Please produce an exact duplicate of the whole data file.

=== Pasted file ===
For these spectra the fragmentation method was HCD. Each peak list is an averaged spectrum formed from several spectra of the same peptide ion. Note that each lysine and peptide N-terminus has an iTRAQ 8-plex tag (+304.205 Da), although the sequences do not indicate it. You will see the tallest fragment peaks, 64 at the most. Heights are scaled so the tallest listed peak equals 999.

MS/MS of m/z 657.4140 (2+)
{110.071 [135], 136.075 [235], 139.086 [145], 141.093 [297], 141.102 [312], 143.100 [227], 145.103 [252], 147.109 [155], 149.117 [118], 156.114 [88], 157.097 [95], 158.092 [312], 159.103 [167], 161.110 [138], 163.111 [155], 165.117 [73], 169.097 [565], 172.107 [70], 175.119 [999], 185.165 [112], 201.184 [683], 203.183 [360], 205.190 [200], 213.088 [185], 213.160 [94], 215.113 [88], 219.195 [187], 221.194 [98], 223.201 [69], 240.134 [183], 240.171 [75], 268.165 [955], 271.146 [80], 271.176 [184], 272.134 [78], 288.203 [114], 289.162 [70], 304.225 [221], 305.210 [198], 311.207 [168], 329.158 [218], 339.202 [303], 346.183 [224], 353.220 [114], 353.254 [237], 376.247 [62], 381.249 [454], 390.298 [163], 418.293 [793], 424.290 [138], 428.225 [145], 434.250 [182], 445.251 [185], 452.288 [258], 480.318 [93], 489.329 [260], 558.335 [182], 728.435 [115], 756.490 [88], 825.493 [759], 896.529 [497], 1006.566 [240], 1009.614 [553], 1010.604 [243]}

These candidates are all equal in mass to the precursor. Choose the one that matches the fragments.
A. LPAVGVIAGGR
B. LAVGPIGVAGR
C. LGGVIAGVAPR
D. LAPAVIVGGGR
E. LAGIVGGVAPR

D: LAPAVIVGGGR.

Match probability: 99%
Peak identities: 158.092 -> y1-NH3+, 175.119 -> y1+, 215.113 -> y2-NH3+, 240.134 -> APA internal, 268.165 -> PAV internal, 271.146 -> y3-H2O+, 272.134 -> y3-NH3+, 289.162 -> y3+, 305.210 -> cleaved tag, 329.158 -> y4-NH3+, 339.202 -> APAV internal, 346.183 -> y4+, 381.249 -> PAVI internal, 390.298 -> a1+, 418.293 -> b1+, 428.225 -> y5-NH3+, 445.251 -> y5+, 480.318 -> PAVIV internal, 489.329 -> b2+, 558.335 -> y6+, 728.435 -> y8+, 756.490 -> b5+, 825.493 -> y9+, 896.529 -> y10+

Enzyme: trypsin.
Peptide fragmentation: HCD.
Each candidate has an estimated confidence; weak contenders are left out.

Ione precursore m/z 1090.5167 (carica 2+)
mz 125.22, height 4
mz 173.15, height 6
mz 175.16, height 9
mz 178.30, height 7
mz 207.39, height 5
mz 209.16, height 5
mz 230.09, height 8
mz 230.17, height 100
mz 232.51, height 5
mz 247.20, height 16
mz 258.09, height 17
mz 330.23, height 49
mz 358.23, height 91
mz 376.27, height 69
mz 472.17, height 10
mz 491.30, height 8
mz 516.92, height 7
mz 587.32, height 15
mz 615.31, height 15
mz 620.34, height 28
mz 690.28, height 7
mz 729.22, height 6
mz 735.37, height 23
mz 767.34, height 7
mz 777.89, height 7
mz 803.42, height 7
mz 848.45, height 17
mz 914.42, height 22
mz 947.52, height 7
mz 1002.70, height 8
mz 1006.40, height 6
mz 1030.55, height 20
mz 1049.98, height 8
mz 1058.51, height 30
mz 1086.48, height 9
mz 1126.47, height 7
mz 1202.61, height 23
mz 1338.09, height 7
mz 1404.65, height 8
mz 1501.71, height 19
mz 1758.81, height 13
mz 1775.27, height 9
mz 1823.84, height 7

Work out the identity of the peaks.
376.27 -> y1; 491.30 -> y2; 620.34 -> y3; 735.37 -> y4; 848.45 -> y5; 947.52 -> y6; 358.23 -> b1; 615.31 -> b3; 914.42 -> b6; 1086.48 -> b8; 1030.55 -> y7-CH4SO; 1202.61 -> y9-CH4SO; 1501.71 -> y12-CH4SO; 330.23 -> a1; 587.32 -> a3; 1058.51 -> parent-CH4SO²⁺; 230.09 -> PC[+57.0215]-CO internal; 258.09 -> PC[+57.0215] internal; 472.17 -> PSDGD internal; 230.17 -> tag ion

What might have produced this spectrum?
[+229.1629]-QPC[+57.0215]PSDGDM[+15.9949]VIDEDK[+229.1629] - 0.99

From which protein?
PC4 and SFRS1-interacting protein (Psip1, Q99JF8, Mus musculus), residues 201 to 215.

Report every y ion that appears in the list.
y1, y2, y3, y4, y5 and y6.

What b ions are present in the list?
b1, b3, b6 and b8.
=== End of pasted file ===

For these spectra the fragmentation method was HCD. Each peak list is an averaged spectrum formed from several spectra of the same peptide ion. Note that each lysine and peptide N-terminus has an iTRAQ 8-plex tag (+304.205 Da), although the sequences do not indicate it. You will see the tallest fragment peaks, 64 at the most. Heights are scaled so the tallest listed peak equals 999.

MS/MS of m/z 657.4140 (2+)
{110.071 [135], 136.075 [235], 139.086 [145], 141.093 [297], 141.102 [312], 143.100 [227], 145.103 [252], 147.109 [155], 149.117 [118], 156.114 [88], 157.097 [95], 158.092 [312], 159.103 [167], 161.110 [138], 163.111 [155], 165.117 [73], 169.097 [565], 172.107 [70], 175.119 [999], 185.165 [112], 201.184 [683], 203.183 [360], 205.190 [200], 213.088 [185], 213.160 [94], 215.113 [88], 219.195 [187], 221.194 [98], 223.201 [69], 240.134 [183], 240.171 [75], 268.165 [955], 271.146 [80], 271.176 [184], 272.134 [78], 288.203 [114], 289.162 [70], 304.225 [221], 305.210 [198], 311.207 [168], 329.158 [218], 339.202 [303], 346.183 [224], 353.220 [114], 353.254 [237], 376.247 [62], 381.249 [454], 390.298 [163], 418.293 [793], 424.290 [138], 428.225 [145], 434.250 [182], 445.251 [185], 452.288 [258], 480.318 [93], 489.329 [260], 558.335 [182], 728.435 [115], 756.490 [88], 825.493 [759], 896.529 [497], 1006.566 [240], 1009.614 [553], 1010.604 [243]}

These candidates are all equal in mass to the precursor. Choose the one that matches the fragments.
A. LPAVGVIAGGR
B. LAVGPIGVAGR
C. LGGVIAGVAPR
D. LAPAVIVGGGR
E. LAGIVGGVAPR

D: LAPAVIVGGGR.

Match probability: 99%
Peak identities: 158.092 -> y1-NH3+, 175.119 -> y1+, 215.113 -> y2-NH3+, 240.134 -> APA internal, 268.165 -> PAV internal, 271.146 -> y3-H2O+, 272.134 -> y3-NH3+, 289.162 -> y3+, 305.210 -> cleaved tag, 329.158 -> y4-NH3+, 339.202 -> APAV internal, 346.183 -> y4+, 381.249 -> PAVI internal, 390.298 -> a1+, 418.293 -> b1+, 428.225 -> y5-NH3+, 445.251 -> y5+, 480.318 -> PAVIV internal, 489.329 -> b2+, 558.335 -> y6+, 728.435 -> y8+, 756.490 -> b5+, 825.493 -> y9+, 896.529 -> y10+

Enzyme: trypsin.
Peptide fragmentation: HCD.
Each candidate has an estimated confidence; weak contenders are left out.

Ione precursore m/z 1090.5167 (carica 2+)
mz 125.22, height 4
mz 173.15, height 6
mz 175.16, height 9
mz 178.30, height 7
mz 207.39, height 5
mz 209.16, height 5
mz 230.09, height 8
mz 230.17, height 100
mz 232.51, height 5
mz 247.20, height 16
mz 258.09, height 17
mz 330.23, height 49
mz 358.23, height 91
mz 376.27, height 69
mz 472.17, height 10
mz 491.30, height 8
mz 516.92, height 7
mz 587.32, height 15
mz 615.31, height 15
mz 620.34, height 28
mz 690.28, height 7
mz 729.22, height 6
mz 735.37, height 23
mz 767.34, height 7
mz 777.89, height 7
mz 803.42, height 7
mz 848.45, height 17
mz 914.42, height 22
mz 947.52, height 7
mz 1002.70, height 8
mz 1006.40, height 6
mz 1030.55, height 20
mz 1049.98, height 8
mz 1058.51, height 30
mz 1086.48, height 9
mz 1126.47, height 7
mz 1202.61, height 23
mz 1338.09, height 7
mz 1404.65, height 8
mz 1501.71, height 19
mz 1758.81, height 13
mz 1775.27, height 9
mz 1823.84, height 7

Work out the identity of the peaks.
376.27 -> y1; 491.30 -> y2; 620.34 -> y3; 735.37 -> y4; 848.45 -> y5; 947.52 -> y6; 358.23 -> b1; 615.31 -> b3; 914.42 -> b6; 1086.48 -> b8; 1030.55 -> y7-CH4SO; 1202.61 -> y9-CH4SO; 1501.71 -> y12-CH4SO; 330.23 -> a1; 587.32 -> a3; 1058.51 -> parent-CH4SO²⁺; 230.09 -> PC[+57.0215]-CO internal; 258.09 -> PC[+57.0215] internal; 472.17 -> PSDGD internal; 230.17 -> tag ion

What might have produced this spectrum?
[+229.1629]-QPC[+57.0215]PSDGDM[+15.9949]VIDEDK[+229.1629] - 0.99

From which protein?
PC4 and SFRS1-interacting protein (Psip1, Q99JF8, Mus musculus), residues 201 to 215.

Report every y ion that appears in the list.
y1, y2, y3, y4, y5 and y6.

What b ions are present in the list?
b1, b3, b6 and b8.